Korea needs low-key, long-term approach to Dokdo/Takeshima controversy, says Straub

Korea needs low-key, long-term approach to Dokdo/Takeshima controversy, says Straub

Korean Studies Program associate director David Straub argued in The Nelson Report, a top Washington, D.C. policy newsletter, that Korea needs to take a strategic approach toward the controversy with Japan over the Dokdo Islets ("Takeshima" in Japanese). Widely reported in Korea, Straub's message urged Korea to base its policy on the fact that it has effective control of the islets.

After the events of the past few days, I felt a need to update and expand on my note to you of last week about Dokdo.

First, as a preface for all that is to follow, I fully understand why Koreans feel very strongly about the Dokdo issue and, frankly, I personally sympathize with the ROK claim to the islets.

My basic understanding of the issue is as follows:

(1) The ROK has actual possession of the islets. Japan cannot take the matter to the international court unless the ROK agrees, and the ROK won't. Japan will not attempt to use force to take the islets. As far as I know, not a single country in the world wishes to get involved in the controversy between the ROK and Japan over Dokdo, and thus none will support Japan. In other words, there is no prospect that possession of the islets will ever change from the ROK to Japan (in fact, former Prime Minister Abe made a statement acknowledging this situation a few years ago).

(2) Because of (1) above, however, probably no country, much less the international community as a whole, is likely for the foreseeable future to formally support ROK sovereignty (as opposed to not challenging its actual possession) over Dokdo.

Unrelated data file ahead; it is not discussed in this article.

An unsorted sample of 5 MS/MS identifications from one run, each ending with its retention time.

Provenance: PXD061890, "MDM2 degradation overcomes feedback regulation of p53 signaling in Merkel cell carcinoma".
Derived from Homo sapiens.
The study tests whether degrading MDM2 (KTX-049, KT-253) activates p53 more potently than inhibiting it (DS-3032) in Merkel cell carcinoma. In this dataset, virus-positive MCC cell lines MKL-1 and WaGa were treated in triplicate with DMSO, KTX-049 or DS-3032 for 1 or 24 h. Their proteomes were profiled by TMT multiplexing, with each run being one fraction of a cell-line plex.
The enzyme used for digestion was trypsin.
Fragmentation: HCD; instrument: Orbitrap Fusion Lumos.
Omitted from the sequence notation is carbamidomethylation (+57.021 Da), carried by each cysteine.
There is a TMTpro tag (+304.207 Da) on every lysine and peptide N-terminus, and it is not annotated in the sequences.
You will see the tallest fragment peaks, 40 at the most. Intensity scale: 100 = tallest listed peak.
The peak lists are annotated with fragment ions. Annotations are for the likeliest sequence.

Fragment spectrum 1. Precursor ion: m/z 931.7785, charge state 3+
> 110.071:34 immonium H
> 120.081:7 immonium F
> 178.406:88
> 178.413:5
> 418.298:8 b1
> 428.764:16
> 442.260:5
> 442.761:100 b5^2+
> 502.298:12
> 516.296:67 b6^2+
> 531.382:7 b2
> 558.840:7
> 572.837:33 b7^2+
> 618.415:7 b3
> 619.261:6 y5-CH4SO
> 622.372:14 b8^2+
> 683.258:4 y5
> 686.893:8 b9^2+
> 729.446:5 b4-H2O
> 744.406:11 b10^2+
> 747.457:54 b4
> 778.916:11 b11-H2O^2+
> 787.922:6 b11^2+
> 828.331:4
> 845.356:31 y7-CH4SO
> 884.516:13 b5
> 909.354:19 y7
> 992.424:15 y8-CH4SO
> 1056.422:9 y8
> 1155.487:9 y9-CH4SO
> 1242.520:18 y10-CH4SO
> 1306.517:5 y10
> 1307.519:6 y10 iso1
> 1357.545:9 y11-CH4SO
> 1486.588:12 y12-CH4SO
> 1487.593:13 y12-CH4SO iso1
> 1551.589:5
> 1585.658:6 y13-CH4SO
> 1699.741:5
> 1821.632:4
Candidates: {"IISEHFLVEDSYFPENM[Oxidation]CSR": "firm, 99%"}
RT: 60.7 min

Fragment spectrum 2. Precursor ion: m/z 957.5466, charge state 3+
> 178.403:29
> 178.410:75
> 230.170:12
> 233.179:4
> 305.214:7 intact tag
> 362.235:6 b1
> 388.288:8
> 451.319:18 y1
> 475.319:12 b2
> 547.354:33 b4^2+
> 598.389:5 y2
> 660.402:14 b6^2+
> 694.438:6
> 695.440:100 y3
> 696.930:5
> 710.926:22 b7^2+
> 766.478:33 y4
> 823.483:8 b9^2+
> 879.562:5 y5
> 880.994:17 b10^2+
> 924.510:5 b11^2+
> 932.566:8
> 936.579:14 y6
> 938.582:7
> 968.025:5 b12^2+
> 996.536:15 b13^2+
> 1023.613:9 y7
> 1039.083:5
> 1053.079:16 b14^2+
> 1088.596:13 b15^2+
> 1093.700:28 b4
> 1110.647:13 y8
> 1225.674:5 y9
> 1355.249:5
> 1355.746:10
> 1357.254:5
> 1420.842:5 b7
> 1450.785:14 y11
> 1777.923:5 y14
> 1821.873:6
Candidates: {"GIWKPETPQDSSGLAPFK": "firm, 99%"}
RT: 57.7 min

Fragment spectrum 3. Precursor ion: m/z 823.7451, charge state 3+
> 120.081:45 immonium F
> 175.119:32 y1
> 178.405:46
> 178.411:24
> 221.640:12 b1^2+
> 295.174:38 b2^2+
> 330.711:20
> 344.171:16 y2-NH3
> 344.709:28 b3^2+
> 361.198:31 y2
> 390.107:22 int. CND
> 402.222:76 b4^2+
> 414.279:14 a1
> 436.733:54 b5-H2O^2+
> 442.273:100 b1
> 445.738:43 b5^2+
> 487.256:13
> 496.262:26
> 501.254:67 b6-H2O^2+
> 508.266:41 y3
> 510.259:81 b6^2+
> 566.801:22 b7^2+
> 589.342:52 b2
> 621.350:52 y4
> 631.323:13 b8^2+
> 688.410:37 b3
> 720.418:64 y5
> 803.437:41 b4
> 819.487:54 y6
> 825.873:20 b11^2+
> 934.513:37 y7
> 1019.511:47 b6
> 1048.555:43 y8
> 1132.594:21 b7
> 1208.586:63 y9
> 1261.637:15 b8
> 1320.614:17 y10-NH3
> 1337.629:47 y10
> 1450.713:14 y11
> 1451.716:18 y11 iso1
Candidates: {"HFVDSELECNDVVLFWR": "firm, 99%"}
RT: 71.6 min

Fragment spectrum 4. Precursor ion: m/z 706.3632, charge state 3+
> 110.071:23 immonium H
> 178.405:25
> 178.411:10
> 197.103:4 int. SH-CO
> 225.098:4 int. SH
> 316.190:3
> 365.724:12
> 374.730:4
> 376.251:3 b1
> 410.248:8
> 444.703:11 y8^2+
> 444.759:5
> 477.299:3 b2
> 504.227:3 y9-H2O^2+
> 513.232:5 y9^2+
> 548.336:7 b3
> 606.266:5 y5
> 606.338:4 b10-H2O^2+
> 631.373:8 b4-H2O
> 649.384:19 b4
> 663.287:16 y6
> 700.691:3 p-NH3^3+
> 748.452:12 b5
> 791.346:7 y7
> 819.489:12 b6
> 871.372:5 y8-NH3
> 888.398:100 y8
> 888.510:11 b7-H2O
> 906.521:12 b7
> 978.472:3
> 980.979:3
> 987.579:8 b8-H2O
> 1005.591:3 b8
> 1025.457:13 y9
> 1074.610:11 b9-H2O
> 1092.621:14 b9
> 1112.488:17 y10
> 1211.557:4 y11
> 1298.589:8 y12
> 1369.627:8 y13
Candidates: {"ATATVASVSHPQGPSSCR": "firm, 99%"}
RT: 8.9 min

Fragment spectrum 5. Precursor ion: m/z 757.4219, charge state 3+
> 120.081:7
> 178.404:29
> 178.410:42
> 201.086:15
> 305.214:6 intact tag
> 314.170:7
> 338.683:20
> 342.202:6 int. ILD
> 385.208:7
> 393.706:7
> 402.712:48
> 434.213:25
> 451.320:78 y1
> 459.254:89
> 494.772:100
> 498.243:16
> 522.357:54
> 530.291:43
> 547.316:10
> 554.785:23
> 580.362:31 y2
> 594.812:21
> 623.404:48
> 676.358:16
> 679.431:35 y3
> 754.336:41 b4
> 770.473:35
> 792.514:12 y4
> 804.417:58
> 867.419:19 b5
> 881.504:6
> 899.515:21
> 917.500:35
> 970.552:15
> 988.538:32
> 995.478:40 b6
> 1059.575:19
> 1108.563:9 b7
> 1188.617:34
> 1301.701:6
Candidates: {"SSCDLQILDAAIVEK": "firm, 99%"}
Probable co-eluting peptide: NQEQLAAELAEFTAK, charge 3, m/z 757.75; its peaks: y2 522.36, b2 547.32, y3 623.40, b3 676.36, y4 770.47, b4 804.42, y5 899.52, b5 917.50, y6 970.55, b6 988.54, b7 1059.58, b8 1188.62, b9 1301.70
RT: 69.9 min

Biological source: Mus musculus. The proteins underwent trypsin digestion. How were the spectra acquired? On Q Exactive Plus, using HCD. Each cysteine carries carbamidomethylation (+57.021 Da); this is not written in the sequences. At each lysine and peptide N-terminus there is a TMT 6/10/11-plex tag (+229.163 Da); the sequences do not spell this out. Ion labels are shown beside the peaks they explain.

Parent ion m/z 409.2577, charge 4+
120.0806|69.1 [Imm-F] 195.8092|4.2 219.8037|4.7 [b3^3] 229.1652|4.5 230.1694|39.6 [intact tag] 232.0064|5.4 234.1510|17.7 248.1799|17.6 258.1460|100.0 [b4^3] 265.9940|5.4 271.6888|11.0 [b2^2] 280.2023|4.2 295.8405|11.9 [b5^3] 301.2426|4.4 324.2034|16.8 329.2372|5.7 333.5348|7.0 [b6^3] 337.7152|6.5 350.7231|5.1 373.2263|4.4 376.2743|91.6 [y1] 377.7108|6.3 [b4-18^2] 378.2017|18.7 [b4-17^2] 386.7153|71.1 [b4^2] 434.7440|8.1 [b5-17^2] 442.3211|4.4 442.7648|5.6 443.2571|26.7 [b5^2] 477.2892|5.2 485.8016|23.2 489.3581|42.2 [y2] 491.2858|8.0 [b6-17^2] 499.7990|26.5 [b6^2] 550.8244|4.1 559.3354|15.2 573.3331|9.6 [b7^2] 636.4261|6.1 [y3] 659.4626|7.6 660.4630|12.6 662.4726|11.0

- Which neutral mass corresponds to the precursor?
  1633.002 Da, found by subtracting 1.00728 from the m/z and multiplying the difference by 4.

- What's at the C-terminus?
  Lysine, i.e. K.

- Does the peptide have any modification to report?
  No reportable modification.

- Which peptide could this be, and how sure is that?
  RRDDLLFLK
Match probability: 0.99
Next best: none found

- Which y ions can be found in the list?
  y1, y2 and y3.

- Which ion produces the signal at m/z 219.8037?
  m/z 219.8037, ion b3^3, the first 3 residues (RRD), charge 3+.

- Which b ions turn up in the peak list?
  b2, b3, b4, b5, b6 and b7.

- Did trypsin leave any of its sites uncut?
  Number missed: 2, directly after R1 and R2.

(3) Logically, therefore, the ROK's goals should be to (a) maintain actual physical possession of Dokdo, which, as explained above, is not a problem, (b) in the mid-term, persuade others in the international community that Korea's claim outweighs Japan's, and (c) thereby lay the basis, in the long run, for Japan's eventual dropping its claim and/or the international community actively supporting the ROK's claim.

(4) Given all of the above, tactically the ROK should take a confident, low-key, long-term, strategic approach toward Dokdo.

(a) Overreacting to offending Japanese steps or actions can play into the hands of the Japanese right-wing, both domestically in Japan where those Japanese not particularly interested in Dokdo may be offended and energized by Korean criticism of all "Japanese" and "Japan," and in the international community, where strong Korean reactions are widely reported and thus unintentionally result in increased publicity for the Japanese claim.

(b) Similarly, the ROK should take care not to "demand" that foreign countries support its position on Dokdo-for the time being that will not work and it risks offending those countries and thus hurting Korean interests overall-but confidently, diplomatically publicize its position based on the very best objective research on the issue.

(5) Regarding the recent controversy concerning the U.S., I agree fully that it was wise of President Bush to reverse the recent step by the Board on Geographic Names; the timing of the BGN step last week was extremely unfortunate. But for the ROK to develop a good strategy and good tactics on Dokdo for dealing with all countries, including the U.S., it is critically important for the ROK to correctly and fully analyze both the actions and the intentions of foreign countries.